In an interview Manfred Gerstenfeld, Steven M. Cohen, research professor of Jewish Social Policy at the Hebrew Union College-Jewish Institute of Religion, discusses the emerging trends of Jewish identity being developed by young Jewish adults in the USA. He describes how young American Jews have taken their Jewish engagement to an extreme American Jewish individualism.
Among the major points made by Cohen:
Many engaged Jews under the age of forty emphasize, more than their elders and predecessors, Jewish purpose. They have created new minyanim, expanded social justice activities, engaged in various cultural endeavors, undertaken Judaic learning singly and in groups, and established a powerful and significant presence on the Internet and other new media.
Alongside these areas of new and sustained emphasis, even the most Jewishly engaged younger adults - not just the unengaged ones - in the United States express much-diminished sensitivity to matters of external threats to Jews, Judaism, Israel, and the Jewish people. Intermarriage, anti-Semitism, Israel's security, and campaigns to delegitimize Israel may strongly motivate older engaged American Jews. But such issues excite relatively little resonance among their younger counterparts, particularly those involved in innovative activities largely outside (or alongside) the longstanding established organizations.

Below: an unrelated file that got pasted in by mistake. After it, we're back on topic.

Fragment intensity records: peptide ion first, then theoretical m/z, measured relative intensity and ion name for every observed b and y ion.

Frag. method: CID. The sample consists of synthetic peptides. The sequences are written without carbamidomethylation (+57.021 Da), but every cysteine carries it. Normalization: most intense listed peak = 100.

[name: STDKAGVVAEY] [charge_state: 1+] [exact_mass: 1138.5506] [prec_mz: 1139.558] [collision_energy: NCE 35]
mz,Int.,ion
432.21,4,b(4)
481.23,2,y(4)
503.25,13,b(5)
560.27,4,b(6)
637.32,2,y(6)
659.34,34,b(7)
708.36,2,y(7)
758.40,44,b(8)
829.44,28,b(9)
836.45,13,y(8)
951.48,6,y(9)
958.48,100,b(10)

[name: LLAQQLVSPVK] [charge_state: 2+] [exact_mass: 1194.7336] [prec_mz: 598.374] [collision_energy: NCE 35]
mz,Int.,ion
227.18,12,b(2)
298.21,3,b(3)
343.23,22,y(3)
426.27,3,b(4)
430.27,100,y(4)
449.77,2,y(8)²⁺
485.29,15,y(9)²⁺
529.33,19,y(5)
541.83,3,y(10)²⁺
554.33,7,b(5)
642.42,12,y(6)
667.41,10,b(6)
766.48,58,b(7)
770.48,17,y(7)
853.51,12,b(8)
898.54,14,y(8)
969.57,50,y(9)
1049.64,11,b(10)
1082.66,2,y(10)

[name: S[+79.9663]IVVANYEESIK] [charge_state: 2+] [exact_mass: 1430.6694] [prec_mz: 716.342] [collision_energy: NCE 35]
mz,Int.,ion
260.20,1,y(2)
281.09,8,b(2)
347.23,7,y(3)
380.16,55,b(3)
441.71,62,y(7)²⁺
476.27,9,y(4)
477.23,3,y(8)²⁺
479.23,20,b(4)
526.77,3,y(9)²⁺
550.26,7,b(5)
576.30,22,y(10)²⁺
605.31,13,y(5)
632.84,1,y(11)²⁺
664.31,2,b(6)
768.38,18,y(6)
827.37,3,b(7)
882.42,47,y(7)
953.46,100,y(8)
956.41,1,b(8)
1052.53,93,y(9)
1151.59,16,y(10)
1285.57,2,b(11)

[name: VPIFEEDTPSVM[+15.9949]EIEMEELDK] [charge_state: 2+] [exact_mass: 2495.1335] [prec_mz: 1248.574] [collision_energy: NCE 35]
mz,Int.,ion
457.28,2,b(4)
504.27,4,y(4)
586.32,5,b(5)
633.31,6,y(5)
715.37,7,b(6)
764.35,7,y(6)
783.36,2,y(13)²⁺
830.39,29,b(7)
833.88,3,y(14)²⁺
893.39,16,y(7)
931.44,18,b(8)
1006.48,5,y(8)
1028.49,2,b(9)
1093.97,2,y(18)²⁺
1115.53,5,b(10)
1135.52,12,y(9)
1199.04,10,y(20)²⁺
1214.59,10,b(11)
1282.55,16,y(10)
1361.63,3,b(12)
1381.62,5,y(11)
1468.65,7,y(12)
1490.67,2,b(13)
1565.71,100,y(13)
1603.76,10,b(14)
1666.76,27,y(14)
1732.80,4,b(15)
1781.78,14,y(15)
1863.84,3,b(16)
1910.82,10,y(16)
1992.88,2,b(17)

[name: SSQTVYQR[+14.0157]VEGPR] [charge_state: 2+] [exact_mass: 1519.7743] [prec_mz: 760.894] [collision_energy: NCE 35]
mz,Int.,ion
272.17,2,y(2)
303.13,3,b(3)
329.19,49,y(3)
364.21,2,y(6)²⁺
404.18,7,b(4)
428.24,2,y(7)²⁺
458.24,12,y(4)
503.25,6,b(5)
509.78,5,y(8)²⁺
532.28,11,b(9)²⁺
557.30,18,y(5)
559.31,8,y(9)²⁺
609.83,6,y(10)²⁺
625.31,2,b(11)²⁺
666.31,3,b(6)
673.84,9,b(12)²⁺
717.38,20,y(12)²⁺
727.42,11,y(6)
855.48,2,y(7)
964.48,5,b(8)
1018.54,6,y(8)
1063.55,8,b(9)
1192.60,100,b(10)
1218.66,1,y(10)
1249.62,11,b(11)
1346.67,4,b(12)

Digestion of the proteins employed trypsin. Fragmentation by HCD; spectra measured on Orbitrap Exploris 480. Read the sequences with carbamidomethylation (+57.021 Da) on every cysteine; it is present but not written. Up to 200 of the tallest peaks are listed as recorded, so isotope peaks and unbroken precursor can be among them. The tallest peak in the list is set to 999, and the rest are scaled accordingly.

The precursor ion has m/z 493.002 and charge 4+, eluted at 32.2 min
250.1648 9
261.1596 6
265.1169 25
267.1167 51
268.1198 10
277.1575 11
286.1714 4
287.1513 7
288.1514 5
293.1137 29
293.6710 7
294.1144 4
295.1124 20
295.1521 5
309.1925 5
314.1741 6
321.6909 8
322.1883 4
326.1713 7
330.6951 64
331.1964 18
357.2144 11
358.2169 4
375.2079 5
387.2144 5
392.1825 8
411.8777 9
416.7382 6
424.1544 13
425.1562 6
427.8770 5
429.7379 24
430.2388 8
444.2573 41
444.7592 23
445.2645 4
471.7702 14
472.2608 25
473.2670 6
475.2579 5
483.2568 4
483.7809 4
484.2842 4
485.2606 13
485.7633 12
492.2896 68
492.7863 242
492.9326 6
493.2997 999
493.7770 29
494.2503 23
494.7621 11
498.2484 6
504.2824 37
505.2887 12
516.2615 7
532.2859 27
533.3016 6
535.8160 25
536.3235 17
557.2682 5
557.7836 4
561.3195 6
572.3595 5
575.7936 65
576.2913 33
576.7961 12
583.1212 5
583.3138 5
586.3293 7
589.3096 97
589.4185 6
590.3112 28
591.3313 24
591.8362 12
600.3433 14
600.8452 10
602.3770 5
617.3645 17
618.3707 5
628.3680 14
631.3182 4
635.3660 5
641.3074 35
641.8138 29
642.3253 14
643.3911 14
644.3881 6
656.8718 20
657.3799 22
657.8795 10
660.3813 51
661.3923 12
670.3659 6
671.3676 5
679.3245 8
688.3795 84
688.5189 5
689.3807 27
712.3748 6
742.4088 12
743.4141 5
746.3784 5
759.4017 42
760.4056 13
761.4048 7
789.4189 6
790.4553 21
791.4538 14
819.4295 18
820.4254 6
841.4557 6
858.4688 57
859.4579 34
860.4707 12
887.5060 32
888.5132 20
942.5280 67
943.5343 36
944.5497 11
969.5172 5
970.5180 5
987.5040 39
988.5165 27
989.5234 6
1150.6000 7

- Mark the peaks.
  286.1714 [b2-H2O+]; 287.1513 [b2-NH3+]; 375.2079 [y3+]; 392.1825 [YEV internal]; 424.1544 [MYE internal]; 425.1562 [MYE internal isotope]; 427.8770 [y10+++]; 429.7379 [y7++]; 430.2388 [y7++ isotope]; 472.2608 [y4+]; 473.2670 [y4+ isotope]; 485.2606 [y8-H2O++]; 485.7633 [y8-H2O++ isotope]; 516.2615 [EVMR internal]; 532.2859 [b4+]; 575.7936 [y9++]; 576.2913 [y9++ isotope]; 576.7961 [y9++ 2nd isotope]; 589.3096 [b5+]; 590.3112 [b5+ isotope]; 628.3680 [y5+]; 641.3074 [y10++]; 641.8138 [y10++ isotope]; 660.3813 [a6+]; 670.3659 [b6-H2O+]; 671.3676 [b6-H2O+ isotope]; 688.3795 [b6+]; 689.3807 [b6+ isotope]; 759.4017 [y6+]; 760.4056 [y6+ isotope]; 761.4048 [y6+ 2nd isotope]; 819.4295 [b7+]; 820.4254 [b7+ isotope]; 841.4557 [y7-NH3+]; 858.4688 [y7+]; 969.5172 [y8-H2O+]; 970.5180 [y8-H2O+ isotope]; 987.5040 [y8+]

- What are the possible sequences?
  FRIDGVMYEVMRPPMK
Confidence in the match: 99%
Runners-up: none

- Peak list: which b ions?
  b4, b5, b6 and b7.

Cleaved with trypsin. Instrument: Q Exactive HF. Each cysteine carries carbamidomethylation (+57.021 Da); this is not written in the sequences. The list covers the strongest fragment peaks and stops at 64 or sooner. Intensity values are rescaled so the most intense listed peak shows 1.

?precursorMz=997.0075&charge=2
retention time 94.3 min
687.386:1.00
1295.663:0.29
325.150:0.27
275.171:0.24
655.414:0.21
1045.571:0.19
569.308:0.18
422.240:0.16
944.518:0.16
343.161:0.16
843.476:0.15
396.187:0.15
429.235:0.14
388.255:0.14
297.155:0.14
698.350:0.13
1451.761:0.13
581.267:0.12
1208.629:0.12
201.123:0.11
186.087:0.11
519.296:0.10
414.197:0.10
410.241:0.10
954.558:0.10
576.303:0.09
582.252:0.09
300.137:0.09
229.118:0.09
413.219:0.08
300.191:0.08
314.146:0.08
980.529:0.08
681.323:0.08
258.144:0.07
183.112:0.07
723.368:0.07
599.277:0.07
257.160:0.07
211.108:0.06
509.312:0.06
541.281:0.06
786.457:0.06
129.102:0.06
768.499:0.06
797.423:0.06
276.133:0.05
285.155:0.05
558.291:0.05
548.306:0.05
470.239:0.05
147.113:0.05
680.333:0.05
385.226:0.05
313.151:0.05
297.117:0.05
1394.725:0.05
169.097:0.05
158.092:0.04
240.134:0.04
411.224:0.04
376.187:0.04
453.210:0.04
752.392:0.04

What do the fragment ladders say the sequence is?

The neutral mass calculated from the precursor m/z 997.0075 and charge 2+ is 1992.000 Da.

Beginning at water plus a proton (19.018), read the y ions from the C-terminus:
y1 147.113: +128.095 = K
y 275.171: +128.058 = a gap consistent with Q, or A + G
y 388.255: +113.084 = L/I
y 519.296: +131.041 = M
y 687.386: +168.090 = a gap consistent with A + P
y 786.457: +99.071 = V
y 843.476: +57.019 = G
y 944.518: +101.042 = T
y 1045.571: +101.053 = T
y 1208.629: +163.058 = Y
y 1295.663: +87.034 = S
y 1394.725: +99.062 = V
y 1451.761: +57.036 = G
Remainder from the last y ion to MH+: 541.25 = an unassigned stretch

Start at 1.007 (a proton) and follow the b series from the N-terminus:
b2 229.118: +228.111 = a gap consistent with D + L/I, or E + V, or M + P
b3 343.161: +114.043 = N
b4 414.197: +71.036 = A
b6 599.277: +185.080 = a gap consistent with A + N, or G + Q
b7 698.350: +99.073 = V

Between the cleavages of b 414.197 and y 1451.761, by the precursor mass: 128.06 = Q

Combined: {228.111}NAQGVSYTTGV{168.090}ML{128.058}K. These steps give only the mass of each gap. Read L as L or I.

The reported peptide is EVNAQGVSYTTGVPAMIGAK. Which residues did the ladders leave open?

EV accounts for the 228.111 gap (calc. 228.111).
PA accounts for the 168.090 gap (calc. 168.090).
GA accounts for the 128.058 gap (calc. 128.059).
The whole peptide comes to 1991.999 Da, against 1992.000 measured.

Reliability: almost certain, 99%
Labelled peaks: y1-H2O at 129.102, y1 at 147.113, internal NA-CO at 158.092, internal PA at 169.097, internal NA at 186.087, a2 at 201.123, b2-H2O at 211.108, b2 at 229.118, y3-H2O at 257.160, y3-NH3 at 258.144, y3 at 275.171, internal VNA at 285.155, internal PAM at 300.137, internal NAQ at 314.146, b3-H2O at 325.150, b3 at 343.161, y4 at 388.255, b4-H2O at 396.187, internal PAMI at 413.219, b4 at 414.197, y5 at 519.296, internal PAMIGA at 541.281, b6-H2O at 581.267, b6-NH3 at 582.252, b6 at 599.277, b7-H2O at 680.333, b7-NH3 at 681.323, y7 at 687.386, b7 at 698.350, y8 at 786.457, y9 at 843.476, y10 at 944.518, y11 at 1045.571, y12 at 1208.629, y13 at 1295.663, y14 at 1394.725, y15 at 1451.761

Affiliation with a particular movement - denominational, ideological, or otherwise - is less prevalent for the younger generation of engaged American Jews. Conventional belonging to anything, not just things Jewish, is neither automatic nor self-justifying. Many young Jews have shifted their identity's locus from people and organizations to purpose and principles. The larger society is characterized by customization, niche marketing, as well as a wider diversity of options. Not only is the menu of cultural elements longer, the ways in which options are assembled are more diverse and idiosyncratic.
Engaged young Jewish adults resist what they see as coercive expectations. They see once widely accepted normative standards - such as in-marriage and support of Israel - as optional, tentative, and, at best, a means to expressing higher Jewish purpose. In this and other ways, they extend the notion of the "sovereign self," which was advanced and propounded as characterizing Baby Boomers, the parents of the current generation of highly engaged Jewish young adults, in The Jew Within a decade ago.